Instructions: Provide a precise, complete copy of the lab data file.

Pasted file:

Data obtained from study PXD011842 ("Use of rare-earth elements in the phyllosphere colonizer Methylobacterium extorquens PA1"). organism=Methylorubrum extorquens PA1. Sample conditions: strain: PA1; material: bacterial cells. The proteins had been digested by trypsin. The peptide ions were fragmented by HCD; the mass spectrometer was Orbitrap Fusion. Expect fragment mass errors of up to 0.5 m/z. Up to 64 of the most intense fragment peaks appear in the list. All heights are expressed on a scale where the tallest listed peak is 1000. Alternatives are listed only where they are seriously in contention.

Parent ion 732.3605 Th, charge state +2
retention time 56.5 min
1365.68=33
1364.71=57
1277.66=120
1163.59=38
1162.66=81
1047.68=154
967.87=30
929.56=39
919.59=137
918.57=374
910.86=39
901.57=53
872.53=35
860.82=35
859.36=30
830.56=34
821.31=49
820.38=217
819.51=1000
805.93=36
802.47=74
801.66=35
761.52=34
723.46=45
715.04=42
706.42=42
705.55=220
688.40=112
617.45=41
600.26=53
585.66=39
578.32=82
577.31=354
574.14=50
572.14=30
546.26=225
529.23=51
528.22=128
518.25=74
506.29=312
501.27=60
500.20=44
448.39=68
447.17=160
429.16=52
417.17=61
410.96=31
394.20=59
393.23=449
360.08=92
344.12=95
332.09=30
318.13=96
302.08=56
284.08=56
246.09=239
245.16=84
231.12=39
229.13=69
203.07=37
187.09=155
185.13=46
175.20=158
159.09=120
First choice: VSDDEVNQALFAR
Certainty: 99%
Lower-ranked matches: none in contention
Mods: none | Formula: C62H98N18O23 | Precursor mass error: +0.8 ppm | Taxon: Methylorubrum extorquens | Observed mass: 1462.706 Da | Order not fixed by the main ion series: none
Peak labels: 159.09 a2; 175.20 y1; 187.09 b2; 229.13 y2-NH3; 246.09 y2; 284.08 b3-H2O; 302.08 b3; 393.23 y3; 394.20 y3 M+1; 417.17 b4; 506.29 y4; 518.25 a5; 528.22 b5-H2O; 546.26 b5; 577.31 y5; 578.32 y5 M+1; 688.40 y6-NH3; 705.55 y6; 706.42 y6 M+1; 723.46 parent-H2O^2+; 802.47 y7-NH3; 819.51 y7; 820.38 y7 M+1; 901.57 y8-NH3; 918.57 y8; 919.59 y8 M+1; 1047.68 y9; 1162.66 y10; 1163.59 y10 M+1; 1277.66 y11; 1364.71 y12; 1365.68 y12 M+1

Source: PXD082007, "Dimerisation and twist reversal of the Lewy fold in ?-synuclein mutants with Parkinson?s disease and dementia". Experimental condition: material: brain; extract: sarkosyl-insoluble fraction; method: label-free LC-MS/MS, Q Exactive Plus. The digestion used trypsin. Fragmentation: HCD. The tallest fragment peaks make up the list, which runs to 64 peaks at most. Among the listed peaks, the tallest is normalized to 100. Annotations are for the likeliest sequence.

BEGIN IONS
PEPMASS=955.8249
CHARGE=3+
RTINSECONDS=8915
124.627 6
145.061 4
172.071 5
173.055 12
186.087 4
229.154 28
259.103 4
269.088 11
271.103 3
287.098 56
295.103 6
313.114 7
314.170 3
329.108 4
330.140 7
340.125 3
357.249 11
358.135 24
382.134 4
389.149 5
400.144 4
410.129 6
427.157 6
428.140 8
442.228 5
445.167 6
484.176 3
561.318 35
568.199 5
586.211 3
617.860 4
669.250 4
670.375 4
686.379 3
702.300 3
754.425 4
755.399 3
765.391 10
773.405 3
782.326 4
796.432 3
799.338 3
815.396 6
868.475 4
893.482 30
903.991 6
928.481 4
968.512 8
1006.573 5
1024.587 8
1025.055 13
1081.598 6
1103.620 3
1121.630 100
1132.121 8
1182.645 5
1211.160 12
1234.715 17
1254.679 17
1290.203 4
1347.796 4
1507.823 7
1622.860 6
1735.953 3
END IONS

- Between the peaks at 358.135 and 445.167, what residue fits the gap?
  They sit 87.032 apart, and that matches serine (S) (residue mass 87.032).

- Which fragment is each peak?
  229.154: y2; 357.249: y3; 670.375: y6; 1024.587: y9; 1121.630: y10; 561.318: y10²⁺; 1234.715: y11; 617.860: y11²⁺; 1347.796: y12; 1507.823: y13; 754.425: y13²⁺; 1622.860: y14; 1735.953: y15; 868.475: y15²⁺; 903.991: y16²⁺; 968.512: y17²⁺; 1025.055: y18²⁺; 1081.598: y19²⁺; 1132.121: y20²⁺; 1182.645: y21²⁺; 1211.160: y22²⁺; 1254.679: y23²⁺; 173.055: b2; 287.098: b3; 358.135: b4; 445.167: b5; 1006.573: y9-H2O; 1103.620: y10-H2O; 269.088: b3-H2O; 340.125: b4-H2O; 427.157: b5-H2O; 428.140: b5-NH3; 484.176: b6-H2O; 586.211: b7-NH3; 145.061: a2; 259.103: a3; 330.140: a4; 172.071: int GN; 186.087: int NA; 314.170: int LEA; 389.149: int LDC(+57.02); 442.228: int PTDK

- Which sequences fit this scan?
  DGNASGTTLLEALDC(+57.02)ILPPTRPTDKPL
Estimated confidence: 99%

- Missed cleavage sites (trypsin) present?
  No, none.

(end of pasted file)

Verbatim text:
Data obtained from study PXD011842 ("Use of rare-earth elements in the phyllosphere colonizer Methylobacterium extorquens PA1"). organism=Methylorubrum extorquens PA1. Sample conditions: strain: PA1; material: bacterial cells. The proteins had been digested by trypsin. The peptide ions were fragmented by HCD; the mass spectrometer was Orbitrap Fusion. Expect fragment mass errors of up to 0.5 m/z. Up to 64 of the most intense fragment peaks appear in the list. All heights are expressed on a scale where the tallest listed peak is 1000. Alternatives are listed only where they are seriously in contention.

Parent ion 732.3605 Th, charge state +2
retention time 56.5 min
1365.68=33
1364.71=57
1277.66=120
1163.59=38
1162.66=81
1047.68=154
967.87=30
929.56=39
919.59=137
918.57=374
910.86=39
901.57=53
872.53=35
860.82=35
859.36=30
830.56=34
821.31=49
820.38=217
819.51=1000
805.93=36
802.47=74
801.66=35
761.52=34
723.46=45
715.04=42
706.42=42
705.55=220
688.40=112
617.45=41
600.26=53
585.66=39
578.32=82
577.31=354
574.14=50
572.14=30
546.26=225
529.23=51
528.22=128
518.25=74
506.29=312
501.27=60
500.20=44
448.39=68
447.17=160
429.16=52
417.17=61
410.96=31
394.20=59
393.23=449
360.08=92
344.12=95
332.09=30
318.13=96
302.08=56
284.08=56
246.09=239
245.16=84
231.12=39
229.13=69
203.07=37
187.09=155
185.13=46
175.20=158
159.09=120
First choice: VSDDEVNQALFAR
Certainty: 99%
Lower-ranked matches: none in contention
Mods: none | Formula: C62H98N18O23 | Precursor mass error: +0.8 ppm | Taxon: Methylorubrum extorquens | Observed mass: 1462.706 Da | Order not fixed by the main ion series: none
Peak labels: 159.09 a2; 175.20 y1; 187.09 b2; 229.13 y2-NH3; 246.09 y2; 284.08 b3-H2O; 302.08 b3; 393.23 y3; 394.20 y3 M+1; 417.17 b4; 506.29 y4; 518.25 a5; 528.22 b5-H2O; 546.26 b5; 577.31 y5; 578.32 y5 M+1; 688.40 y6-NH3; 705.55 y6; 706.42 y6 M+1; 723.46 parent-H2O^2+; 802.47 y7-NH3; 819.51 y7; 820.38 y7 M+1; 901.57 y8-NH3; 918.57 y8; 919.59 y8 M+1; 1047.68 y9; 1162.66 y10; 1163.59 y10 M+1; 1277.66 y11; 1364.71 y12; 1365.68 y12 M+1

Source: PXD082007, "Dimerisation and twist reversal of the Lewy fold in ?-synuclein mutants with Parkinson?s disease and dementia". Experimental condition: material: brain; extract: sarkosyl-insoluble fraction; method: label-free LC-MS/MS, Q Exactive Plus. The digestion used trypsin. Fragmentation: HCD. The tallest fragment peaks make up the list, which runs to 64 peaks at most. Among the listed peaks, the tallest is normalized to 100. Annotations are for the likeliest sequence.

BEGIN IONS
PEPMASS=955.8249
CHARGE=3+
RTINSECONDS=8915
124.627 6
145.061 4
172.071 5
173.055 12
186.087 4
229.154 28
259.103 4
269.088 11
271.103 3
287.098 56
295.103 6
313.114 7
314.170 3
329.108 4
330.140 7
340.125 3
357.249 11
358.135 24
382.134 4
389.149 5
400.144 4
410.129 6
427.157 6
428.140 8
442.228 5
445.167 6
484.176 3
561.318 35
568.199 5
586.211 3
617.860 4
669.250 4
670.375 4
686.379 3
702.300 3
754.425 4
755.399 3
765.391 10
773.405 3
782.326 4
796.432 3
799.338 3
815.396 6
868.475 4
893.482 30
903.991 6
928.481 4
968.512 8
1006.573 5
1024.587 8
1025.055 13
1081.598 6
1103.620 3
1121.630 100
1132.121 8
1182.645 5
1211.160 12
1234.715 17
1254.679 17
1290.203 4
1347.796 4
1507.823 7
1622.860 6
1735.953 3
END IONS

- Between the peaks at 358.135 and 445.167, what residue fits the gap?
  They sit 87.032 apart, and that matches serine (S) (residue mass 87.032).

- Which fragment is each peak?
  229.154: y2; 357.249: y3; 670.375: y6; 1024.587: y9; 1121.630: y10; 561.318: y10²⁺; 1234.715: y11; 617.860: y11²⁺; 1347.796: y12; 1507.823: y13; 754.425: y13²⁺; 1622.860: y14; 1735.953: y15; 868.475: y15²⁺; 903.991: y16²⁺; 968.512: y17²⁺; 1025.055: y18²⁺; 1081.598: y19²⁺; 1132.121: y20²⁺; 1182.645: y21²⁺; 1211.160: y22²⁺; 1254.679: y23²⁺; 173.055: b2; 287.098: b3; 358.135: b4; 445.167: b5; 1006.573: y9-H2O; 1103.620: y10-H2O; 269.088: b3-H2O; 340.125: b4-H2O; 427.157: b5-H2O; 428.140: b5-NH3; 484.176: b6-H2O; 586.211: b7-NH3; 145.061: a2; 259.103: a3; 330.140: a4; 172.071: int GN; 186.087: int NA; 314.170: int LEA; 389.149: int LDC(+57.02); 442.228: int PTDK

- Which sequences fit this scan?
  DGNASGTTLLEALDC(+57.02)ILPPTRPTDKPL
Estimated confidence: 99%

- Missed cleavage sites (trypsin) present?
  No, none.